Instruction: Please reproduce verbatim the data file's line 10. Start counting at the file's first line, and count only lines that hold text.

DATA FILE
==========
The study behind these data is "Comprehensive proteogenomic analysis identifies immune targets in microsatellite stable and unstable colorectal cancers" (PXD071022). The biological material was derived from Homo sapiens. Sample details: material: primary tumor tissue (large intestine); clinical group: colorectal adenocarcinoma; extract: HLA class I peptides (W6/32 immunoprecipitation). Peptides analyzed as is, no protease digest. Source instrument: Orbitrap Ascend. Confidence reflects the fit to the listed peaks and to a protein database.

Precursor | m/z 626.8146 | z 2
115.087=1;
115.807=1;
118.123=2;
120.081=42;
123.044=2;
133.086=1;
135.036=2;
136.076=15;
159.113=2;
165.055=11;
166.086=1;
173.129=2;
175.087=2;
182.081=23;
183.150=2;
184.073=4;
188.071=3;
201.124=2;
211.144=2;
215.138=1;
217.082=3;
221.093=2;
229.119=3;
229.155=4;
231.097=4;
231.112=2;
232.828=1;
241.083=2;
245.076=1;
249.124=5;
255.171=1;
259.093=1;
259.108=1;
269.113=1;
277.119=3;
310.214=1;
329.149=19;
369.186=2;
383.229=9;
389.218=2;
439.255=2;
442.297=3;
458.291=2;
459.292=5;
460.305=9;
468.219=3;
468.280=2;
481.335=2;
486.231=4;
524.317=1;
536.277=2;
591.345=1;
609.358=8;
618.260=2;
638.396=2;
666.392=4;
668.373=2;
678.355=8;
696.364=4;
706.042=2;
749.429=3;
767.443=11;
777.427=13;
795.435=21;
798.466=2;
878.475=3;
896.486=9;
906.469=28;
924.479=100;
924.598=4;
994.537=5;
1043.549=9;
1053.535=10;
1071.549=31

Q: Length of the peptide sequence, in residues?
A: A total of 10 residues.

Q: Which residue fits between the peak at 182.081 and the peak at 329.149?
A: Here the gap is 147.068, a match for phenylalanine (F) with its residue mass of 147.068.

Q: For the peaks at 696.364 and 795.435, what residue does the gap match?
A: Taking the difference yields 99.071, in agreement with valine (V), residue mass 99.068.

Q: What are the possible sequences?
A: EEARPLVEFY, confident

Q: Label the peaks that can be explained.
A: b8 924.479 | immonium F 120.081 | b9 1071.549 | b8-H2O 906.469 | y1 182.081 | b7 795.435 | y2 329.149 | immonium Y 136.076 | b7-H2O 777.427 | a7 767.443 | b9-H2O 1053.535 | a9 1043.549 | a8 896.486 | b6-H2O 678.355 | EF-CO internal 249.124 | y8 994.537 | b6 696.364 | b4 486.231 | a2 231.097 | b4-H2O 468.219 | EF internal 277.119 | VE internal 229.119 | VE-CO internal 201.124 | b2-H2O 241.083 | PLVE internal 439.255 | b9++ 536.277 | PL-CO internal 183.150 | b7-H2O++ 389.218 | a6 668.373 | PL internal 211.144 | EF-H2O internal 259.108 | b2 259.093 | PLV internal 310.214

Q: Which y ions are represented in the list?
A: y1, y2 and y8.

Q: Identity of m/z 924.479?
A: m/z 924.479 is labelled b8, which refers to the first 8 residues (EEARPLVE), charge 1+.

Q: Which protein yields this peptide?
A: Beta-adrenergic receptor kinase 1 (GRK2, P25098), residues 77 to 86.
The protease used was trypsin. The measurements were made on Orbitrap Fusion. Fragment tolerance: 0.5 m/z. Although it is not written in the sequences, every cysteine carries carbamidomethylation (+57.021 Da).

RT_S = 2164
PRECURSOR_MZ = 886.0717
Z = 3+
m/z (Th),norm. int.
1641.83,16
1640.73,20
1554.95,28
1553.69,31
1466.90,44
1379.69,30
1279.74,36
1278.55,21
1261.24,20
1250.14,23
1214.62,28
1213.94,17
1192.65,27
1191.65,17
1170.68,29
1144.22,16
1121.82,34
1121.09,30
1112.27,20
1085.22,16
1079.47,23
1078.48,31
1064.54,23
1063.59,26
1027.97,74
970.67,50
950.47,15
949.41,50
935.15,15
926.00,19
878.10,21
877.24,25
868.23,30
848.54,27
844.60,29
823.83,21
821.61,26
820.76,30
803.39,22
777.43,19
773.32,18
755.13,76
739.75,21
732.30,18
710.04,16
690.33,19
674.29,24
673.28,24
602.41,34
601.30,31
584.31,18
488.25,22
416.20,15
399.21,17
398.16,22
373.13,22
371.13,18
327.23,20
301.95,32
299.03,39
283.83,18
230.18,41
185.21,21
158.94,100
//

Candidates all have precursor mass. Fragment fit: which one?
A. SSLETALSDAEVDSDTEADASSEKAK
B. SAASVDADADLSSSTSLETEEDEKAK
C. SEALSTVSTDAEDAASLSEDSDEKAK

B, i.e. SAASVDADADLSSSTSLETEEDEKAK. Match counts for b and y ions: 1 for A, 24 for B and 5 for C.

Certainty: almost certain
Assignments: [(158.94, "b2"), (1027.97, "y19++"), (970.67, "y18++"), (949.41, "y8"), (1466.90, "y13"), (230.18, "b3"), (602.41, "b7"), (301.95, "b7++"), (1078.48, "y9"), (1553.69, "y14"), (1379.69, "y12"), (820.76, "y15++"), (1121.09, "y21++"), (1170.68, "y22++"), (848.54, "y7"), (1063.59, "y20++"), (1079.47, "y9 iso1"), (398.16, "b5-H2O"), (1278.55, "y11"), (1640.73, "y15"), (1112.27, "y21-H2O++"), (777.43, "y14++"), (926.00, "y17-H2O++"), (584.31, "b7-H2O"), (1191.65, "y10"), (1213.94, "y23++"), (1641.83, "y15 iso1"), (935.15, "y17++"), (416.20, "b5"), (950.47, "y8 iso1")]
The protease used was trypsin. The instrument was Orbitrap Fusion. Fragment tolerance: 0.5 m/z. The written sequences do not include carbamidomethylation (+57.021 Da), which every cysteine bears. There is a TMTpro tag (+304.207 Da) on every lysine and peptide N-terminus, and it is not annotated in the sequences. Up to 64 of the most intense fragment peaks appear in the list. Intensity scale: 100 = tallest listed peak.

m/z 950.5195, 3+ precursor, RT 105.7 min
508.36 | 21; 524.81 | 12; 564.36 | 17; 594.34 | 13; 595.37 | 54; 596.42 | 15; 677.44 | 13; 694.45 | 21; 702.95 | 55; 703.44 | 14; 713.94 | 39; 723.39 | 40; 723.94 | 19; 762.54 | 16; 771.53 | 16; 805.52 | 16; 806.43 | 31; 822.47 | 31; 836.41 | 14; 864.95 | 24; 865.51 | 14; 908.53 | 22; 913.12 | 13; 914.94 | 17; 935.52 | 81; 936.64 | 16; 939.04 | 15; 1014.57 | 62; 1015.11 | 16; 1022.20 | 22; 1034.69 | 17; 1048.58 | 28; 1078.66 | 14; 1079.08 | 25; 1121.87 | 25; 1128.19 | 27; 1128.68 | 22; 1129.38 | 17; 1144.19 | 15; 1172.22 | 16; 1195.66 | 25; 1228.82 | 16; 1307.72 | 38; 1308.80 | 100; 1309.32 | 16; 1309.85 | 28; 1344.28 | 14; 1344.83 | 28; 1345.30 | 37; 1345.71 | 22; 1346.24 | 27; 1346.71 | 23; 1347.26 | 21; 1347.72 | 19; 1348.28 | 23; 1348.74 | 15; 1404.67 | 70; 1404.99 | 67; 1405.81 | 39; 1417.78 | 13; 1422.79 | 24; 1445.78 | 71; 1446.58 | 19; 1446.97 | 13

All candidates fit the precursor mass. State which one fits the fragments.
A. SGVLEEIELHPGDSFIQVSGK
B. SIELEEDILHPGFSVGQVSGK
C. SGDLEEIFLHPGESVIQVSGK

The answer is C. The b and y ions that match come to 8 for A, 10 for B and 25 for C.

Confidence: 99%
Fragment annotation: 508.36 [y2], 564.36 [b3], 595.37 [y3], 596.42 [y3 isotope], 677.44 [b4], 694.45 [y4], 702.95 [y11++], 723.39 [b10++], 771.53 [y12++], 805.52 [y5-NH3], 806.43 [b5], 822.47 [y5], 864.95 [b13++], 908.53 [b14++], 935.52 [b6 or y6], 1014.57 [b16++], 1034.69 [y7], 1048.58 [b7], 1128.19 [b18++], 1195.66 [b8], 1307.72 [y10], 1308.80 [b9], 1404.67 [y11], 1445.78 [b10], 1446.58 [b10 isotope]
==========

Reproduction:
136.076=15;